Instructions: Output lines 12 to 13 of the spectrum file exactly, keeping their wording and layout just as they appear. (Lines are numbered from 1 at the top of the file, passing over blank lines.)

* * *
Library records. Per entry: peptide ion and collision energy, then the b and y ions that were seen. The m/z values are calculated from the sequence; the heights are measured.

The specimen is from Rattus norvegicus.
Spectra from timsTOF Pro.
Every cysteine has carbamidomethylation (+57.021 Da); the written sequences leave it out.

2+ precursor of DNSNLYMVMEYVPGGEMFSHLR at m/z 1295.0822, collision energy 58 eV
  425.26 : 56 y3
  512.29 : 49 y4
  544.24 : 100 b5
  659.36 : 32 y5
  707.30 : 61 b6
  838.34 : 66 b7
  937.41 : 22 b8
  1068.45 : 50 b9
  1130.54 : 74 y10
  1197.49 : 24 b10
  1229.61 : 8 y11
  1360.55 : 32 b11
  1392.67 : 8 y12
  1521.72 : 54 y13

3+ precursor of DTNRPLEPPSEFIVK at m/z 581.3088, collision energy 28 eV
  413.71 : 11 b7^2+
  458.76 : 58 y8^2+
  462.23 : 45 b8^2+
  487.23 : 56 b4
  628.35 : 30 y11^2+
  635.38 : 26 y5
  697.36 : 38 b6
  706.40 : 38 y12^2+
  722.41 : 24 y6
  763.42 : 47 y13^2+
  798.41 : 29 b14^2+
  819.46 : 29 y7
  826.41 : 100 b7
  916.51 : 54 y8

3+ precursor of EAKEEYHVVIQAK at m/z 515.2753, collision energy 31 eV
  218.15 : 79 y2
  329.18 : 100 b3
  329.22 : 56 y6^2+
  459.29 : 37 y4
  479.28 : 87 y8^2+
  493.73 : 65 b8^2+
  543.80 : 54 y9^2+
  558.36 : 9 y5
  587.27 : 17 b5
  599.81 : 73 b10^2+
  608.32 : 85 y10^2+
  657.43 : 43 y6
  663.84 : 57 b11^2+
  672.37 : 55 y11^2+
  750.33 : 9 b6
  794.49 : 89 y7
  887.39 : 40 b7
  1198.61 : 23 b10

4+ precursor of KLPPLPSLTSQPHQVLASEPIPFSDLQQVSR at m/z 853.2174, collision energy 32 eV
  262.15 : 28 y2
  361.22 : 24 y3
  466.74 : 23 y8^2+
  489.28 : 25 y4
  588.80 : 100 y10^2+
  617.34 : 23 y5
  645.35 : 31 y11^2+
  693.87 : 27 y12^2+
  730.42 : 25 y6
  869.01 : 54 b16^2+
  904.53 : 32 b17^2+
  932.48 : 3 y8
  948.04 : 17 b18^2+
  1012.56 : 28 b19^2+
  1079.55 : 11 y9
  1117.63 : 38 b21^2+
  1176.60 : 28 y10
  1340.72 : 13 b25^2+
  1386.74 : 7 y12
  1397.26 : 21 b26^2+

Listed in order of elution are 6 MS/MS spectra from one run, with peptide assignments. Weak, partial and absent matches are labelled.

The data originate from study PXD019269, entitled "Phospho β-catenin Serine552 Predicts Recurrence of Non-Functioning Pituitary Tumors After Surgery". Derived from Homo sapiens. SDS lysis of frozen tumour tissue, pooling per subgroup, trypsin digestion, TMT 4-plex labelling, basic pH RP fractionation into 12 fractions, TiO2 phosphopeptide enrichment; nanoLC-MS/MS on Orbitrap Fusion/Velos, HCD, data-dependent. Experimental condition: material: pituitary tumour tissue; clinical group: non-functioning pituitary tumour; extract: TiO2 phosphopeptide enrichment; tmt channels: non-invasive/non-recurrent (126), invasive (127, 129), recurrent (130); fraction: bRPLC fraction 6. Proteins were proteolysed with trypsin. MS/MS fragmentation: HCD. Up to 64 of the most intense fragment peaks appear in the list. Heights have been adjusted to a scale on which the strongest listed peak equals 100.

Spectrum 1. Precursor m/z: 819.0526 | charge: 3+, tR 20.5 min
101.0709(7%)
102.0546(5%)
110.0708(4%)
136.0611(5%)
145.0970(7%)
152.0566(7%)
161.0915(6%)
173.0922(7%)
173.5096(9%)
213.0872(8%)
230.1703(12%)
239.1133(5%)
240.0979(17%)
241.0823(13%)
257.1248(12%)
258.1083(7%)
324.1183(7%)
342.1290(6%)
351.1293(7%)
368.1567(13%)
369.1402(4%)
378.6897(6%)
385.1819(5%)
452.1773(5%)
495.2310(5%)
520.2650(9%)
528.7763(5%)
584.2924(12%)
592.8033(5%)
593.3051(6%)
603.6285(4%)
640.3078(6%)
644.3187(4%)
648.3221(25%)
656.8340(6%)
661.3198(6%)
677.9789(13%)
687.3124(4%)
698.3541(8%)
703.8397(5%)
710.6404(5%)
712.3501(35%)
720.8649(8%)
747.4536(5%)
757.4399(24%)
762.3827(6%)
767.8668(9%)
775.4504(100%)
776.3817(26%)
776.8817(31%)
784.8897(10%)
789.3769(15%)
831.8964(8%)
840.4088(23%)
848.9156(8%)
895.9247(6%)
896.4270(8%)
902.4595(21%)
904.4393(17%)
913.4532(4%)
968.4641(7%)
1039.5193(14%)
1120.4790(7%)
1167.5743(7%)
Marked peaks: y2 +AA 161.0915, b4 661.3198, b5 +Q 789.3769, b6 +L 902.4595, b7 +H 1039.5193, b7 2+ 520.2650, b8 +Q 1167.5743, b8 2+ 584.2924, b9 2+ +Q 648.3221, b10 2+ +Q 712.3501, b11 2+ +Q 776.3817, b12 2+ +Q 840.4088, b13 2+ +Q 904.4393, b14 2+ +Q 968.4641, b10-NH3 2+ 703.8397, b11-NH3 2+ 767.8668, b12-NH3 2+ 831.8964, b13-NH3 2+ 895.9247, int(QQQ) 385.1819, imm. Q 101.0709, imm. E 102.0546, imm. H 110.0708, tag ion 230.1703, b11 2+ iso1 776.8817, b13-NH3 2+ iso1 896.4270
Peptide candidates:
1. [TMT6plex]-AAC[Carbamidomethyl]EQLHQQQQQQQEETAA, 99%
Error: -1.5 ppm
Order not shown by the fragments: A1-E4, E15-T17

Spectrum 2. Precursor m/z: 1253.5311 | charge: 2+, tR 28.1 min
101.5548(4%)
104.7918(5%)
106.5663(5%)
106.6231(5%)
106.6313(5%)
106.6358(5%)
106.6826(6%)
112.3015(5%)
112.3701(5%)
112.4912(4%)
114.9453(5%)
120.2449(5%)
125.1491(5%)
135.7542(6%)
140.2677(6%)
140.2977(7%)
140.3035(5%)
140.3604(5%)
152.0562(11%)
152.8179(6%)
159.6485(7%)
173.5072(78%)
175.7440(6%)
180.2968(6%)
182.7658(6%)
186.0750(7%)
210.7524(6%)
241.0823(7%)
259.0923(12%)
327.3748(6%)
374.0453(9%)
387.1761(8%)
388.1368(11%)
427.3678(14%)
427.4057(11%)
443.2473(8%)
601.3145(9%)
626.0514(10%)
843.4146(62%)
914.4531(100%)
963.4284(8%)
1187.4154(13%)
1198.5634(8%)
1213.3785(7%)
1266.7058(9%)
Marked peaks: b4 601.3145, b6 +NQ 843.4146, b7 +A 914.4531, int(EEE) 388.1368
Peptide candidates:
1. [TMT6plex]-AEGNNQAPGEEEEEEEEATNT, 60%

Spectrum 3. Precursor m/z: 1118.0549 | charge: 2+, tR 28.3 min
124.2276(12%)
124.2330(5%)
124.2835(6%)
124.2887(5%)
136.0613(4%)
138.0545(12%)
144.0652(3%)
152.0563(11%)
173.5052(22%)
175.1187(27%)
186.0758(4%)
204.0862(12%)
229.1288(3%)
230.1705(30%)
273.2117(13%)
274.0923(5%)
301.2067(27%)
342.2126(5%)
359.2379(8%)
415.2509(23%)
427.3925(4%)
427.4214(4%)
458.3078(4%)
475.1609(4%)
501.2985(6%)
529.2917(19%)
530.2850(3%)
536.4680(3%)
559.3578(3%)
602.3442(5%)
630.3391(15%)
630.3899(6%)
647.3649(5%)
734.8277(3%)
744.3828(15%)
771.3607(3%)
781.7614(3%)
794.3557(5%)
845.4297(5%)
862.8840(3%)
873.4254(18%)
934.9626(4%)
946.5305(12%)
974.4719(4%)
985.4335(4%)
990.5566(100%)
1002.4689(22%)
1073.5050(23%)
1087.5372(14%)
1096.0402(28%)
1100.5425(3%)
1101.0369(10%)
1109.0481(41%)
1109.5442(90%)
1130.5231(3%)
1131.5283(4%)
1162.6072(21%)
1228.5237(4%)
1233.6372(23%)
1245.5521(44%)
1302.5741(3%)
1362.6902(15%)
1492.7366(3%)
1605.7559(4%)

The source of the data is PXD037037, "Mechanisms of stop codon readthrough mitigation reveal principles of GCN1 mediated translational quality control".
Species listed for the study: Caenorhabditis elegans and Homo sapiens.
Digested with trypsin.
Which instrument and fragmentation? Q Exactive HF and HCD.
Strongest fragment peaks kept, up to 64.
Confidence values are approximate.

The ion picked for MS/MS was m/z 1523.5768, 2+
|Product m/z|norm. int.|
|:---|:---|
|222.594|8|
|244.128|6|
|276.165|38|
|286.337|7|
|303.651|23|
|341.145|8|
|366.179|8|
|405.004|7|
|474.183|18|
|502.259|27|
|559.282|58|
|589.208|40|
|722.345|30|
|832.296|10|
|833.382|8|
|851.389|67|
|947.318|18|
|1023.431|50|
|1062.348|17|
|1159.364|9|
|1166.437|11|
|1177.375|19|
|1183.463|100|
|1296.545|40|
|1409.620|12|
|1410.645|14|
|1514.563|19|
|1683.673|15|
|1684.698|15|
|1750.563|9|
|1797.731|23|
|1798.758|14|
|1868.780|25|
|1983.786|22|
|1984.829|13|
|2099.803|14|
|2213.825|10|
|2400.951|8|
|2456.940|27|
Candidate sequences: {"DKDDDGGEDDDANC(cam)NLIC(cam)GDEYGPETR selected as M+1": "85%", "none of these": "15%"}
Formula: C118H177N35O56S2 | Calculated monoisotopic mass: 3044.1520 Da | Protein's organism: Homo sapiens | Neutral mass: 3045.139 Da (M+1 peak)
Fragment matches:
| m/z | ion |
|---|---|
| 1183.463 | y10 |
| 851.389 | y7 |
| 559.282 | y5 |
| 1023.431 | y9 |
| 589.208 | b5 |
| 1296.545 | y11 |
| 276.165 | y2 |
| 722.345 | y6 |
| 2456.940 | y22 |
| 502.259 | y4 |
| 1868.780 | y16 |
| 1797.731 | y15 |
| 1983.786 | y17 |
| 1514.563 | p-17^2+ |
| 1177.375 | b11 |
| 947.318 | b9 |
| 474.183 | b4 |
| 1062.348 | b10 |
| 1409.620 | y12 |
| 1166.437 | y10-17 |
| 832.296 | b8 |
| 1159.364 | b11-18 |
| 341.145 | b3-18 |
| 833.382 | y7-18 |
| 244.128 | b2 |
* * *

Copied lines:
  937.41 : 22 b8
  1068.45 : 50 b9